And the lies we have to tell in order to maintain this fragile facade! Decades, centuries of history distorted, edited, misplaced, erased, shoved like so much garbage down the memory hole. Every day has been remade into a relentless march forward towards this moment, this time, these purchases, these jobs, these trinkets and prizes and fixtures. In order to justify our empty consumption and greed we had to remake history into one grand and meaningless disney-fied ticker-tape parade, with white banners flying and patriotic odes sung with ever increasingly shrillness and desperation. We wanted whiteness, now we need it. We need it because what else is there? To reject our privilege, to even question it, is to look ourselves in the mirror and acknowledge all the crime and filth and dirty deeds done to our brothers and sisters. To reject whiteness is to reject the idea of America as a blameless, beautiful, god-blessed nation with nothing ahead of it but destiny and nothing behind it but laudatory deeds. But you can only deny truth and history and justice for so long before those you have stood upon, trampled over, begin to try and force you to confront reality. If we do not choose to look into ourselves we will be torn apart and forced to contemplate a shattered wreck of a body and spirit that never even gave itself a chance at decency or transcendence. The cost of whiteness is our humanity and that is a price that none of us can afford to pay.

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Activism, Election 2014

Election Day 2014: I voted, did you?

Vote-Counts1

Just voted in Illinois! Voted Scott Summers of the Green Party for Governor of Illinois, voted against the “Victims Rights” state constitutional Amendment, voted yes for the “Voting Protection” state constitutional Amendment. Reluctantly voted for Dick Durbin for Senate and AGAINST my idiot Representative Randy Hultgren and FOR Dennis Anderson his Democratic opponent. I know that the GOP is making it harder to vote in many states and localities but it is worth it to try and vote. Make a nuisance of yourself! Be THAT person who demands to be heard! Go out and vote your conscience!

VOTE!!!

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Activism, Feminism

My Little Brother, The Gamer

Not My Little Brother haha

Not My Little Brother haha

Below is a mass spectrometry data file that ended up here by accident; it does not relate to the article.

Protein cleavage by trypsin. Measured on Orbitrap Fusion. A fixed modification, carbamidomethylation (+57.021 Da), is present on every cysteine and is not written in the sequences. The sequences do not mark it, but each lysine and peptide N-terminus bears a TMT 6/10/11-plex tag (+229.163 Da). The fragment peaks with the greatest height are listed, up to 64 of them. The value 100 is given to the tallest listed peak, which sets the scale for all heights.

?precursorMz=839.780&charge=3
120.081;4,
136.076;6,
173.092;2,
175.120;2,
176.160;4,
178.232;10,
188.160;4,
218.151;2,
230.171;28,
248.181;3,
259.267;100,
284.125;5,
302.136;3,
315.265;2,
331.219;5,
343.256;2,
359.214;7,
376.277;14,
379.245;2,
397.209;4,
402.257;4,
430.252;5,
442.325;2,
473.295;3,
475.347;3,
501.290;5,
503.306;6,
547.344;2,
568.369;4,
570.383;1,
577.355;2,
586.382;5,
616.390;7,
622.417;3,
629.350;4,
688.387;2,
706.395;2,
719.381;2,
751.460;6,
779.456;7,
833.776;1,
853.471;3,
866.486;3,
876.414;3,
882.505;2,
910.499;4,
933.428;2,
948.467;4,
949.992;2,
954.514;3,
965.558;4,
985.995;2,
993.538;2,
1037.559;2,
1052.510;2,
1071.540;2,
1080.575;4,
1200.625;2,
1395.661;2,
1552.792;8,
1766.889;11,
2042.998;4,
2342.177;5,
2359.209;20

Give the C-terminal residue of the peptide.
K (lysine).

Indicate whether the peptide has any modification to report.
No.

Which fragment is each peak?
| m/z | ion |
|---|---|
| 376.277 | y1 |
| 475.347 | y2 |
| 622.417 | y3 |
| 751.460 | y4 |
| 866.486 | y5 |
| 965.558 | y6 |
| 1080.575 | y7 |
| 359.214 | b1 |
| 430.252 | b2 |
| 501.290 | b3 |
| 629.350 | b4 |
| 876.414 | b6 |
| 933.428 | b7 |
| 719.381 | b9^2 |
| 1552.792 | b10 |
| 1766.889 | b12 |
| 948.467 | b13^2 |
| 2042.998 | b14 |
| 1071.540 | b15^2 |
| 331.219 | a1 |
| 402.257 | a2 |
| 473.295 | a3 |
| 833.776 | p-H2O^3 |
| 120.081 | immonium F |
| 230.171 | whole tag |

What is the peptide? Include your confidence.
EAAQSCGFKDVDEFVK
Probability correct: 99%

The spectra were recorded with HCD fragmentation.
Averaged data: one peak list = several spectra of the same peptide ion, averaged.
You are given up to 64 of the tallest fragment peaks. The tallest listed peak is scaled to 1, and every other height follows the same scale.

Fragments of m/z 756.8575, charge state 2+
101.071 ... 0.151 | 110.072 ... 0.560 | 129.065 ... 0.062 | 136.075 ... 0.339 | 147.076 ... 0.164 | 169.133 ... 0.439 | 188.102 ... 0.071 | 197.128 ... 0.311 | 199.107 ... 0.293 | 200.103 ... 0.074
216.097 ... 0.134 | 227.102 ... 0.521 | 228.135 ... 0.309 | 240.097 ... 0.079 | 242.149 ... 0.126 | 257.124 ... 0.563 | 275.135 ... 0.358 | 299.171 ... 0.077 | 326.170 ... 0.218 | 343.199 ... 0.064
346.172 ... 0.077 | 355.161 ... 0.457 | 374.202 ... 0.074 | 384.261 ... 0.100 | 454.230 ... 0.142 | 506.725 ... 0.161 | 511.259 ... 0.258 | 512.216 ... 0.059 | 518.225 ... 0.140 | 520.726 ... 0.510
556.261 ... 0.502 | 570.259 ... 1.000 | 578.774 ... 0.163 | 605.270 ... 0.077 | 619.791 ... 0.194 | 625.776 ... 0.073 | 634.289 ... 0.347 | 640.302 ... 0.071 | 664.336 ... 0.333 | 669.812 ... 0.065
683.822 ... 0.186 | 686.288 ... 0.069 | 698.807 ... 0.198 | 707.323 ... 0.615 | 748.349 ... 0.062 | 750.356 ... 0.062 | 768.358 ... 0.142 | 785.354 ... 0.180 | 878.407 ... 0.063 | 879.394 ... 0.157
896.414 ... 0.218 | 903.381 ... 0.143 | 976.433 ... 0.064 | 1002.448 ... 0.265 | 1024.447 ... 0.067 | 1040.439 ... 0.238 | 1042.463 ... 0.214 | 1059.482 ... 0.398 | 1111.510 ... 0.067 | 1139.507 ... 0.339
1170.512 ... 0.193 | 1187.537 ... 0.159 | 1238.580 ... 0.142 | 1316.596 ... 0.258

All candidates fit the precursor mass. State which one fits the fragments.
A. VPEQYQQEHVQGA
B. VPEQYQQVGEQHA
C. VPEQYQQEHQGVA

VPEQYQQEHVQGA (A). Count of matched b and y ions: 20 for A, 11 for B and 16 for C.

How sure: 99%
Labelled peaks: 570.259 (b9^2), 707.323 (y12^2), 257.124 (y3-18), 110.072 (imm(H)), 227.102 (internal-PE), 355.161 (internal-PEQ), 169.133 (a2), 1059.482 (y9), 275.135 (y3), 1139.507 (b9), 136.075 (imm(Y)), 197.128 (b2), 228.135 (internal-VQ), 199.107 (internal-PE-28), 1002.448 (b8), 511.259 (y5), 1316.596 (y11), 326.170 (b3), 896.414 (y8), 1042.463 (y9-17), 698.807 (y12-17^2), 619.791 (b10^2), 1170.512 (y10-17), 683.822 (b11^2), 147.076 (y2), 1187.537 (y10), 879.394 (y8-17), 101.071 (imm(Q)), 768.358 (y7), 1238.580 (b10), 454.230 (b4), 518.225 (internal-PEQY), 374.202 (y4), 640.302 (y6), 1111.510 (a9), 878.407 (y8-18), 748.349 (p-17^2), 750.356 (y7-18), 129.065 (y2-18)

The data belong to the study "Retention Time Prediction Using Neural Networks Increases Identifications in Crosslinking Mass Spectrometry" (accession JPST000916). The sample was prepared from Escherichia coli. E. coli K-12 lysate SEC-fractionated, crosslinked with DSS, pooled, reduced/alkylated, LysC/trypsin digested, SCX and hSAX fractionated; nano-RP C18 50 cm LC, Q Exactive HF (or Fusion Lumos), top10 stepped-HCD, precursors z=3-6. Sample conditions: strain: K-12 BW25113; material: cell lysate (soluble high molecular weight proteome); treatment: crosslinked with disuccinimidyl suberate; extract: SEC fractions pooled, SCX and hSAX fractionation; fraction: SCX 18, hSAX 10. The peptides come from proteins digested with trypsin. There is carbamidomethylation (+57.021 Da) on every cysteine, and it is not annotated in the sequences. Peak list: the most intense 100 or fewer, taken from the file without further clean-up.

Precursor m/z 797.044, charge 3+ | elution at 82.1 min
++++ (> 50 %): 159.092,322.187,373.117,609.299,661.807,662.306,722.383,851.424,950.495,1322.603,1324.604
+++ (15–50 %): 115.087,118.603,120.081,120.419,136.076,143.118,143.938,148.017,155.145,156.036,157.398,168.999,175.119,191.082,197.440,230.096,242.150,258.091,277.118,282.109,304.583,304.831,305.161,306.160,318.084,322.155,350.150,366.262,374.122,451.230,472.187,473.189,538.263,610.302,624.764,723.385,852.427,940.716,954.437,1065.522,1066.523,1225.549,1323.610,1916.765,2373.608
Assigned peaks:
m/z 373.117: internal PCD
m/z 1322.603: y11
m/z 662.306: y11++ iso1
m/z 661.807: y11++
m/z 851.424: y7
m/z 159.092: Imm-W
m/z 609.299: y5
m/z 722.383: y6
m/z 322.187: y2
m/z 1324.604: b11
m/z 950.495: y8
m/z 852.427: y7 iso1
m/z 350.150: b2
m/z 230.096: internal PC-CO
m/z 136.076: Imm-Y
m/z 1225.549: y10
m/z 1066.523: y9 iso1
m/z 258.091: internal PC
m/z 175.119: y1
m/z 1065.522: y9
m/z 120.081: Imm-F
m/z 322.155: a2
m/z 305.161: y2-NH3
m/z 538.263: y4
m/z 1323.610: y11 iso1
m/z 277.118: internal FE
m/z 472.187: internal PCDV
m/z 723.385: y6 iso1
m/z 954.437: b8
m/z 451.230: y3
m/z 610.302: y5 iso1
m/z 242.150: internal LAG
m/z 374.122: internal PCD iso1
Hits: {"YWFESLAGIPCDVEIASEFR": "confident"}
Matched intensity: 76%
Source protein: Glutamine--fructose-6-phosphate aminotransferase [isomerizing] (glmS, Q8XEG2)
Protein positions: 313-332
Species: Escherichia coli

My little brother loves video games. He loves them A LOT. He has a gamecube, both Wii’s, pretty much every gameboy you can think of and plays some games online. He is a voracious reader, online video watcher, and reader. He knows more about the inner workings and corporate politics of the Nintendo company then most industry journalists do. He grew up with four siblings and a mom who loved video games, played them often and as a family. He is very good at them. VERY. All in all he is a remarkable little guy. My brother always tells me what he learns about the history of gaming, especially from videos he watches on youtube. It seems like every time I visit him he has something new to tell me about a game I grew up with! Mind you, this kid is barely older than the Obama administration and he lectures me, brilliantly, on the history of game companies going back to Atari. He’s a video game savant! He is also a genuinely kind and friendly kid. He makes friends with the kids in his class who are made fun of or marginalized, not out of pity but because he genuinely connects and loves them. He is create and he tries to understand the “adult” world of ideas and history and politics. He told me once how he didn’t understand why so many of the boys in his class considered being gay or being feminine or a girl was a bad thing. He was utterly baffled by this and it was so refreshing to see such lack of prejudice and cruelty in his eyes. This is because he is a good guy, but also because he has three very accomplished older sisters and a mom, all of whom are strongly feminist and constantly teach him to respect all people and to understand the privilege his skin color and his gender give him. He understands this and he does not take it like so many “adults” do, as an indictment of all men or a condemnation of the male gender itself. He always asks me questions about the world and why people think the way they do and why so many treat people so badly. Sometimes I have answers with him. Other times I can only wonder with him why so many people, men especially, seem to think that the entire world revolves around their prejudices and needs. It is amazing how much more mature and intelligent my little brother is than the so called “men” who claim the gaming culture as their own and who try so hard to make women, LGBTQ people, and feminist men feel unwelcome. My little brother likes to play video games. He doesn’t care if he plays with a boy, a girl or anyone else. He just likes to play. He doesn’t care if games become more friendly to the concerns of women and minorities, and by that I mean it makes no difference to him because a game is just a game. Whatever makes people feel happy and safe and is fun is all that matters to him. He does notice when women are treated badly in games and you can tell that he is not a big fan of the super violent games. I think this is a part of his kind personality and also how he was raised. He tends to like puzzle games, building games, racing games, and turn based games and RPGs. The exception is Super Smash Bros. for Nintendo. He sure does like to beat my butt at that game. My brother does not whine about games other people want to create or play that might “not be fun” or are “too artistic” or “weird”. He is content to play the games he likes and to let people enjoy the games that engage them. He does not judge a person based on the games they play. He is probably the most tolerant and open-minded person I know and he is only getting more so as he gets older and wiser. He is going to make someone a very happy wife or husband or boyfriend someday and that makes me very happy. Most important of all he does not let games define who he is or how he feel about the world. He does not care if someone tells him his favorite game is “stupid” or “bad”. He just likes to play games. That is enough for him. You’d think that would be enough for the supposed men out there who rage against women, journalists, and feminists for “destroying their culture”. My brother knows that games are not his to own and control. They are just games. He likes to play games. That is enough for him. My little brother, and thousands and thousands of little guys and gals like him, are the reasons why the gaming world is only going to get better, and the gamer gate embarrassment will someday be forgotten. They just want to play games.